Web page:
20 years ago, most ASCs typically cared for ASA 1 and 2 patients: young, relatively healthy patients having simple, relatively non-invasive surgery. Fast forward to 2021 - as advances in anesthesia techniques, surgical techniques, and an overall better understanding of minimizing risk for ambulatory surgical patients has evolved, most ambulatory surgery center preop surgical nurses today will routinely care for at least some ASA 3 patients.
As an ambulatory surgical nurse, you know what that means: older, sicker patients with more cardiac problems. Frequently, these patients come with either (1) a slew of pre-admissions documentation that you have to weed through or (2) nothing at all. It seems like there’s never just the right amount!
It’s easy to lose one’s bearing with a patient’s ambulatory surgery center pre-admissions cardiac testing. Getting back to the basics, just remember, the heart is a pump. Nothing more, nothing less. All of your cardiac testing should be aimed at figuring out how well that pump is working, and is it likely to keep working well during the perioperative period. That’s it.
So here is the first of “The Big 3” of cardiac testing for ambulatory surgery center preop nurses:
This is the most frequent cardiac study you’ll see. That’s because it’s the cheapest and most readily available. By the way, an electrocardiogram which contains no “K” is called an EKG because the technology was invented by a Dutch doctor named Einthoven and in Dutch it’s “elektrocardiogram”. Now go impress your colleagues with that bit of trivia!
- What it does – An EKG records the electrical activity of the heart
- What it can tell you for sure – heart rate and heart rhythm
- What it can maybe tell you – presence of ischemia, an acute MI, an old MI, structural heart changes like hypertrophy
- What it can’t tell you – pump function (ejection fraction), valve function or what happens when the patient engages in physical activity. Remember, it is taken at a single point in time, so it can’t tell you whether the patient was ischemic climbing the stairs 30 minutes ago or will become ischemic 30 minutes from now on the walk out to the parking lot.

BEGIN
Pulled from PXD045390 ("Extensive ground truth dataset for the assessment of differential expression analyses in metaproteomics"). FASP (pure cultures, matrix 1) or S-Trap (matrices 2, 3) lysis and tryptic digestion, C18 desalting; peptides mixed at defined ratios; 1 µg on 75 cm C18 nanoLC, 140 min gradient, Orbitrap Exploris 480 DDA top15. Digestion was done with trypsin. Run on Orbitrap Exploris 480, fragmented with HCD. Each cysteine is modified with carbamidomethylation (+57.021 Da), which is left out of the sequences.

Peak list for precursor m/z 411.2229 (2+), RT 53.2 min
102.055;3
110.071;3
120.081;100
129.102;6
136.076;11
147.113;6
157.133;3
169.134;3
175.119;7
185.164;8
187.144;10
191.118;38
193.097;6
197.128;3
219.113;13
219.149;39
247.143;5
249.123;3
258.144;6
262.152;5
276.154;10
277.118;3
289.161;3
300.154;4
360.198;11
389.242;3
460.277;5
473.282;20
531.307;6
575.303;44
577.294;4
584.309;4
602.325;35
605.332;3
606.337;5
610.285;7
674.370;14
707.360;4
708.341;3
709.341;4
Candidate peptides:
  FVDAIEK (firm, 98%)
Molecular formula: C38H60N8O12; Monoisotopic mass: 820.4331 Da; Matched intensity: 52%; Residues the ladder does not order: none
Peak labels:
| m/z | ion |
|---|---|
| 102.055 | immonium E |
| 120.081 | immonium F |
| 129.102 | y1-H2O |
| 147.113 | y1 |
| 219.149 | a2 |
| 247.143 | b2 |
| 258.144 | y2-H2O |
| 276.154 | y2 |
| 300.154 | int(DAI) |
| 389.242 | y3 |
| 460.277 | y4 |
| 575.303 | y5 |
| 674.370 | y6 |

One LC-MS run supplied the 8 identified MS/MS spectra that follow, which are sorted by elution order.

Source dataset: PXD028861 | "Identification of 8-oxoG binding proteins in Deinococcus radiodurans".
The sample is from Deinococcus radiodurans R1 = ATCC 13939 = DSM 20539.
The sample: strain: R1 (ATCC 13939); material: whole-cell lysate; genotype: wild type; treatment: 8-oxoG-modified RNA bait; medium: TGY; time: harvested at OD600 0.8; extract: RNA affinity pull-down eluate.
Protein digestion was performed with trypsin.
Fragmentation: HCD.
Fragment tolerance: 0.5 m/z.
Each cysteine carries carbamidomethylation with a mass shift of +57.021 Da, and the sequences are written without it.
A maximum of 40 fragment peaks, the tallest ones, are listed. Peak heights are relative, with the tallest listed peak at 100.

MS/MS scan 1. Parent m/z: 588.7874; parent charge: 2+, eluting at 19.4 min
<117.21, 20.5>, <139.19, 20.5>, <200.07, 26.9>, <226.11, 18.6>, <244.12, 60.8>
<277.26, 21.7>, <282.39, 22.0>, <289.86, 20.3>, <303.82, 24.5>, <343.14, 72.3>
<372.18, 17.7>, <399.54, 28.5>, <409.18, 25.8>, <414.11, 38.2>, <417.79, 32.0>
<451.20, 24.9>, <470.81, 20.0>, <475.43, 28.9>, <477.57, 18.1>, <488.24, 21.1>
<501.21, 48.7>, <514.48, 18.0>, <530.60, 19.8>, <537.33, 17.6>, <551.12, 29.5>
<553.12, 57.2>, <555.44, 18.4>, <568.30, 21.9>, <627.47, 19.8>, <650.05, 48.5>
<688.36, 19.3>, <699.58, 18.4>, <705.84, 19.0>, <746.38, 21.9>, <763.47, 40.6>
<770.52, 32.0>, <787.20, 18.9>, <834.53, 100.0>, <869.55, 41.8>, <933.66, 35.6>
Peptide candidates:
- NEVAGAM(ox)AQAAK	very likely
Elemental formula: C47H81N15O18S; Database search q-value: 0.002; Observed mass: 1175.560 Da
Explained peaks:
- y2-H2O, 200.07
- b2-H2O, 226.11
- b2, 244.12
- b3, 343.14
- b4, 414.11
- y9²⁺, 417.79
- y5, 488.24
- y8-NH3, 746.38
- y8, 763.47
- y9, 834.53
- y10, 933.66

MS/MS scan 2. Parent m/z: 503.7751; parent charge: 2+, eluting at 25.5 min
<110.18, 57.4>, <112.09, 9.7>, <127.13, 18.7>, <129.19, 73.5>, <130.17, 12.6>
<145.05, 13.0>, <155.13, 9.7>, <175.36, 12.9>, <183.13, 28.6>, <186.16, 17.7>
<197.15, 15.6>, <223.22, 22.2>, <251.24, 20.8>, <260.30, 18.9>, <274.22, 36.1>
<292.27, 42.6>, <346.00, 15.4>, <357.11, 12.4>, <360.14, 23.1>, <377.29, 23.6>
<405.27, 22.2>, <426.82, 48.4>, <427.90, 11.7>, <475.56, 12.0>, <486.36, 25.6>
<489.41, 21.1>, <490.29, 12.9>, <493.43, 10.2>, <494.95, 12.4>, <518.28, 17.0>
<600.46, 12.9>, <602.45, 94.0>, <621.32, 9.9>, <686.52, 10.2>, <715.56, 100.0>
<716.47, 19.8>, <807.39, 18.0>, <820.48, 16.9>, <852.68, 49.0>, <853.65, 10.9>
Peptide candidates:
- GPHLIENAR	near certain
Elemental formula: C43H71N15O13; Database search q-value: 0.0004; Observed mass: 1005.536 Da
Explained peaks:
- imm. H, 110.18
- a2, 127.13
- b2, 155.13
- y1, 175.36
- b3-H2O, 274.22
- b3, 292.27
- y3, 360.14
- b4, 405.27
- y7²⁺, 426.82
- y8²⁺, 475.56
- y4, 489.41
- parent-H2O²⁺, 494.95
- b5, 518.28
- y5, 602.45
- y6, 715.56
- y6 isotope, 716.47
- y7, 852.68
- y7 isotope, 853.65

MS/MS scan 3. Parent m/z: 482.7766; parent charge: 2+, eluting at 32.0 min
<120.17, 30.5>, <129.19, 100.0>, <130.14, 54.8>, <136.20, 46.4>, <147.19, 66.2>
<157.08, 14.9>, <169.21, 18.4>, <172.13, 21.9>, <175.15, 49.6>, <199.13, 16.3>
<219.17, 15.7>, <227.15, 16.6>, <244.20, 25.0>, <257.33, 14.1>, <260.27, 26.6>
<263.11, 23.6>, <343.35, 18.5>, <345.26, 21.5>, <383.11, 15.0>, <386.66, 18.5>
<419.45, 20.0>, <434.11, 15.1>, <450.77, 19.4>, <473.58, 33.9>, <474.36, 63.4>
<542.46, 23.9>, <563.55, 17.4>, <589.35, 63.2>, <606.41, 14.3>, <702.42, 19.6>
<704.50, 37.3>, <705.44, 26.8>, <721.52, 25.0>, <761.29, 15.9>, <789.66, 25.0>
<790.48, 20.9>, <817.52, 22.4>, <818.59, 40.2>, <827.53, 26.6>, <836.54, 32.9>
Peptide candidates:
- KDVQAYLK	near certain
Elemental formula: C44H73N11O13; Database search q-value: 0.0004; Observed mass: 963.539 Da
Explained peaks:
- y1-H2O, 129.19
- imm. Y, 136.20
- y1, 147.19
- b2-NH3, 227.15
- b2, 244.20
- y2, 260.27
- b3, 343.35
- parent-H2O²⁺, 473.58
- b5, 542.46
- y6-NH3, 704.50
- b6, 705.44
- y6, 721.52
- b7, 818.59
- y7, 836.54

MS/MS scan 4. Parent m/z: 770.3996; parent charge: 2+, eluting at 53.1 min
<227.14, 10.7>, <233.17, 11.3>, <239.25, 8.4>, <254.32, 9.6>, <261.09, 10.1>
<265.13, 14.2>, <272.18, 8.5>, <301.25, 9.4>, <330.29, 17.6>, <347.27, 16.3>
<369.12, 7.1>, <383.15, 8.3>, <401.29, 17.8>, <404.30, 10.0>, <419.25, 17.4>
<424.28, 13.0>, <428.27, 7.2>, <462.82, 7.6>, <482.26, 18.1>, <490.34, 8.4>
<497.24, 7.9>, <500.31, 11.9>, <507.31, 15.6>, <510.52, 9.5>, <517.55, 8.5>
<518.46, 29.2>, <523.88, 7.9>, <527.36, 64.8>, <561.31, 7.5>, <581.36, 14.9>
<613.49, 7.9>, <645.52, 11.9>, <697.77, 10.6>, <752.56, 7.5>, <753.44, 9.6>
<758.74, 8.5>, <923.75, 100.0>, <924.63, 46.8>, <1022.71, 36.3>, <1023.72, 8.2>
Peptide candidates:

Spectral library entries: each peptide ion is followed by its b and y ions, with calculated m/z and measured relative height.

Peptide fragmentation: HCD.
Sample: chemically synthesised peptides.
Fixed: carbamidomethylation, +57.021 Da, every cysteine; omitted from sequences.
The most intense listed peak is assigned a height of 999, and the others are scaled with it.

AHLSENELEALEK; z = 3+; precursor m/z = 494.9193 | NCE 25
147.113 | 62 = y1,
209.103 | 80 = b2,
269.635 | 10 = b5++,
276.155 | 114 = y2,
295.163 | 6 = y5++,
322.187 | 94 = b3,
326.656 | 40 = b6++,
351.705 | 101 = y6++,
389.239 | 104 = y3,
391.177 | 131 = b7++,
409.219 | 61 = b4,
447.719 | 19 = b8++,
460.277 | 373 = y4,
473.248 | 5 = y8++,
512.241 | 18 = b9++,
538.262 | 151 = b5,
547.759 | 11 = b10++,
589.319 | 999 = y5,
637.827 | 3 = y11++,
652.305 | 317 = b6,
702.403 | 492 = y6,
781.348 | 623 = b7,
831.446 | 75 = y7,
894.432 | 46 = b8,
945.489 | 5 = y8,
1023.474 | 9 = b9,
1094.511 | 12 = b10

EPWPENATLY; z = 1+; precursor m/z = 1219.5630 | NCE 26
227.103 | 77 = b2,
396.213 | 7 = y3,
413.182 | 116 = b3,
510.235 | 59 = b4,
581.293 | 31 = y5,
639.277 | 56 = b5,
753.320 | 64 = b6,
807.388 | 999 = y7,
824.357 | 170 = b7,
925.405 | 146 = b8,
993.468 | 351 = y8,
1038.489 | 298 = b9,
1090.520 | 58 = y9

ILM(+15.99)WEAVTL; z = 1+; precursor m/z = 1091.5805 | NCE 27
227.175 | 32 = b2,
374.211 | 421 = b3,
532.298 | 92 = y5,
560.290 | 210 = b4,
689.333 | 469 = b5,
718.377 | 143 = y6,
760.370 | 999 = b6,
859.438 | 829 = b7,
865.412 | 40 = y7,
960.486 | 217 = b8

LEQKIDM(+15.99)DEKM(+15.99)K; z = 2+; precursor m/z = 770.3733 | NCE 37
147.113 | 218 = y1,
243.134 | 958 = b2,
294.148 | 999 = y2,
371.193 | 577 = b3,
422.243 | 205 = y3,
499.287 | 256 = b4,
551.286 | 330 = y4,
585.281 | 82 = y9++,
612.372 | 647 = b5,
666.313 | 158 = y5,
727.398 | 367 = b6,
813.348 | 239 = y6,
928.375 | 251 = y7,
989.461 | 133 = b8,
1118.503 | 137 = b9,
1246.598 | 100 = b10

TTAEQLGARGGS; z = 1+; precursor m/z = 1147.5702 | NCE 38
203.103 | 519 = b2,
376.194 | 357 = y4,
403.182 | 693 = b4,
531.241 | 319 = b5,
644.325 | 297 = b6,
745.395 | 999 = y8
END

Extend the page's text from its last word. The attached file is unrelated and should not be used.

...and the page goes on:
- What to look for – normal sinus rhythm, normal ST segments and T waves and no change from a prior EKG
As an ambulatory surgery center preop nurse, if the patient’s EKG is NSR (normal sinus rhythm) with no other abnormalities noted, you’re all set. However, don’t be fooled. Remember that an EKG just tells you what the electrical activity of a patient’s heart was at the point in time the EKG was taken. It doesn’t rule out the possibility that the patient goes in and out of afib, SVT or other rhythms, nor does it exclude the possibility that the patient does have ischemia (insufficient blood flow to an area of the heart), just not at the time the EKG was taken.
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About the Author: Stephen Punzak, MD is a practicing Anesthesiologist as well as the CEO of One Medical Passport. He founded One Medical Passport because he has always had a vision of how healthcare could run more efficiently using technology. He frequently writes on medical topics, workflow efficient measures and ASC industry trends.